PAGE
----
Do you consider yourself an innovator? Why?
Yes, I am trying to create something that doesn’t exist yet.

Description of the company:
Teacher. Author. Spokesperson. Personality.
Leticia Moreinos Schwartz has built a career on the passion for Latin cuisine. She was born and raised in Brazil, received a BA in economics and worked in finances. She moved to NYC and studied Culinary and Pastry Arts at the French Culinary Institute. She continued her training at legendary restaurants like Le Cirque 2000, La Grenouille, La Caravelle and Payard Patisserie and Bistro.
She then studied Journalism and started a food blog. Her first cookbook The Brazilian Kitchen was published in 2010 and won the World Gourmand Cookbook Awards for Best Latin Cookbook. Her second cookbook, My Rio de Janeiro: A Cookbook was published in 2013 to raving reviews.
She is the spokesperson to Merck’s diabetes campaign Desafiando La Diabetes, with interviews in Spanish, English, and Portuguese. Among her tasks, Leticia develops diabetic-friendly recipes for the campaign. She was as a featured guest on Sara’s Weeknight Meals, and has appeared on several TV shows including The Today Show. Leticia’s main goal is to bridge business and promotional interests between Brazil and Latin America with the rest of the world. She is working on a cooking show about Latin Cuisine.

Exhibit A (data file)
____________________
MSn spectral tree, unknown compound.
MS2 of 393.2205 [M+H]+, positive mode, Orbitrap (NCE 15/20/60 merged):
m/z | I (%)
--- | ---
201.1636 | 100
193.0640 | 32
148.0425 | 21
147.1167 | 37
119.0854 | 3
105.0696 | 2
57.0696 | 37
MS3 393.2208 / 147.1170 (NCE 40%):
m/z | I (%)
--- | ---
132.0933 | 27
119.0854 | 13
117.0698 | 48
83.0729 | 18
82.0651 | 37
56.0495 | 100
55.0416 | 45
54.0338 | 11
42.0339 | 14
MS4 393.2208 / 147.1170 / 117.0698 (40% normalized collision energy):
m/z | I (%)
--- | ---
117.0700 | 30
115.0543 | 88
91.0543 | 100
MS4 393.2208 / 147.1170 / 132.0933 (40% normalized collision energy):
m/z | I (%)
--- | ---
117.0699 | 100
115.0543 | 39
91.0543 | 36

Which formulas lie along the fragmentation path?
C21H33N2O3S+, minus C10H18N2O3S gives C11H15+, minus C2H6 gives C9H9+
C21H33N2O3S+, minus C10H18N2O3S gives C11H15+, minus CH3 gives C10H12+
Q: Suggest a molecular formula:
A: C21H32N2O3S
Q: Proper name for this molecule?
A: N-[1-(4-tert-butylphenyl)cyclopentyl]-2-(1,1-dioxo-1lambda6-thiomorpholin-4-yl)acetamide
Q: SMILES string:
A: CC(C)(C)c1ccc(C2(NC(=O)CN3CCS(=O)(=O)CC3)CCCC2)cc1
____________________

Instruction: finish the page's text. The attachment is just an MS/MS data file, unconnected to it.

Leticia Moreinos Schwartz
Author of The Brazilian Kitchen & My Rio de Janeiro: A Cookbook.
Web: www.chefleticia.com
Blog: blog.chefleticia.com




Thursday, December 18, 2014

South Florida Cultivates Hispanic Entrepreneurship, Recognizes Top 25 Hispanic-Owned Businesses